540 New Waverly Place, Suite 300
Cary, NC 27518
Regular office hours:
Closed for lunch 1pm-2pm
Summer office hours starting
July 10, 2017 – August 25, 2017
Dr. Robert D. Elliott, DMD, MS, PA
Dr. Julie R. Molina, DDS, MS, PA
We would like to thank you for the opportunity to provide dental care for your child. We recognize that this may be a new experience for your child. This booklet offers information about early dental health for your infant and toddler. Please take time to read it carefully.
Your child should start seeing a dentist when the first tooth appears or no later than his/her first birthday. Why so early? This appointment gives us the opportunity to discuss diet/nutrition, proper oral hygiene care, take an adequate systemic fluoride history (city water versus well water) and prevent any dental problems that can occur. Primary teeth are important! It’s true that they will fall out. Parents have to understand that baby teeth should remain in place until they are naturally lost. Baby teeth act as guides for the adult teeth. They have nerves just like the adult teeth. If decay is allowed to progress rapidly, kids will feel pain or discomfort just like the adult teeth. The general guideline is that front baby teeth fall out around age six, and primary molars (back teeth) usually fall out around age twelve. Healthy teeth allow children to chew food more easily, learn to speak clearly, and smile with confidence. During your first visit, you and your child will get to meet Drs. Elliott, Molina and their caring TEAM. We encourage your child to explore their new dental environment! We invite you to be an active part of your child’s dental health. Please do not be upset if your child cries. Children are often afraid of anything new and different, and crying is a normal reaction to that fear. We ask that parents assume the role of a silent observer. Drs. Elliott, and Molina have found that your presence is greatly enhanced if you play a passive role. If more than one person is speaking to the child, they may become confused and overwhelmed. Cooperation and trust must be established directly between Drs. Elliott, Molina, the dental TEAM and your child – not through the parent repeating everything. We tell children in simple terms what is going to be done. ie: an exam becomes “looking and counting your teeth”. A cleaning becomes “brush and tickle your teeth”. We encourage parents to use these terms when talking to their child about their dental experiences.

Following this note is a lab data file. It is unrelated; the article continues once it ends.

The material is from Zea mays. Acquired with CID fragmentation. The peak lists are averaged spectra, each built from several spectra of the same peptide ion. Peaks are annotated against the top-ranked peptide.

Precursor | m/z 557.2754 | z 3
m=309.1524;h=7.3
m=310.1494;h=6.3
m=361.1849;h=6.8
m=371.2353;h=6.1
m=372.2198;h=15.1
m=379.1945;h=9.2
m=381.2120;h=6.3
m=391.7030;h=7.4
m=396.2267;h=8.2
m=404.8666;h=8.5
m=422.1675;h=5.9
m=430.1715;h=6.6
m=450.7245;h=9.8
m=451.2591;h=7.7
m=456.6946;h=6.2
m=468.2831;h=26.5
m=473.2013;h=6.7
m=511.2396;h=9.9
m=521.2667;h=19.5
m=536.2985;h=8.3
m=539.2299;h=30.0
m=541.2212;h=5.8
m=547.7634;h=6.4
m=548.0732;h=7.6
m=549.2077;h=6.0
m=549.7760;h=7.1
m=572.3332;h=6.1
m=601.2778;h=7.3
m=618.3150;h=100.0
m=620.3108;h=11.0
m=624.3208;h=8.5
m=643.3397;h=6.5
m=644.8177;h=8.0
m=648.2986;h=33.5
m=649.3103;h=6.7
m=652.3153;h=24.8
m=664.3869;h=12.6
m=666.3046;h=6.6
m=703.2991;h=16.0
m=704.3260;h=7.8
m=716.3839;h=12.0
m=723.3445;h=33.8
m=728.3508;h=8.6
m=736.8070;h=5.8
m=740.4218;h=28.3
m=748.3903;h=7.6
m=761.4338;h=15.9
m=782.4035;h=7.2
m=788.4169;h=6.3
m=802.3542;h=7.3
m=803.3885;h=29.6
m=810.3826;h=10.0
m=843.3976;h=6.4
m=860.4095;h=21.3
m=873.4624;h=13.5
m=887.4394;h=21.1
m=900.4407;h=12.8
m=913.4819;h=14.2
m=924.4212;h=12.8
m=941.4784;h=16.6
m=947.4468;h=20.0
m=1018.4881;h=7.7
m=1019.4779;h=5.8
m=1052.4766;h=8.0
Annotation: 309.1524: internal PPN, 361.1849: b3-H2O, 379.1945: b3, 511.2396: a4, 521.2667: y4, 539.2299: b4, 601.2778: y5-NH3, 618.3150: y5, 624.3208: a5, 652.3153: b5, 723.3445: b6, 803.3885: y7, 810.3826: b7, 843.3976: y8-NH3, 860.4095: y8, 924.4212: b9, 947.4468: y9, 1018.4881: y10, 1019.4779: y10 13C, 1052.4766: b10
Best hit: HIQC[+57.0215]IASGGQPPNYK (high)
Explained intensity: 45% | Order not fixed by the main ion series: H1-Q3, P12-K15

Drs. Elliott and Molina encourage a balanced diet to help your child’s teeth and gums develop properly. A diet high in sugar and starches (including carbohydrates!) may place your child at risk for tooth decay. These foods are safer for teeth if they are eaten with a meal and not as a snack. Sticky foods, such as fruit roll ups, raisins and gummy bears, tend to stick on the teeth and are not easily washed away by saliva, water or other drink. These sticky foods have more potential to cause cavities. Don’t put your child to sleep with a bottle of milk, formula, juice, or sweetened liquid, or without brushing their teeth! Any un-swallowed liquid in the mouth supports bacteria that produce acids and attack the teeth. Putting your infant to bed with nothing more than a bottle of water will protect him/her from severe tooth decay.
Your child should brush after breakfast and in the evening prior to going to bed. Flossing is critical where teeth make contact with other teeth (the bristles of the toothbrush cannot reach these areas). As a parent, you must floss these area.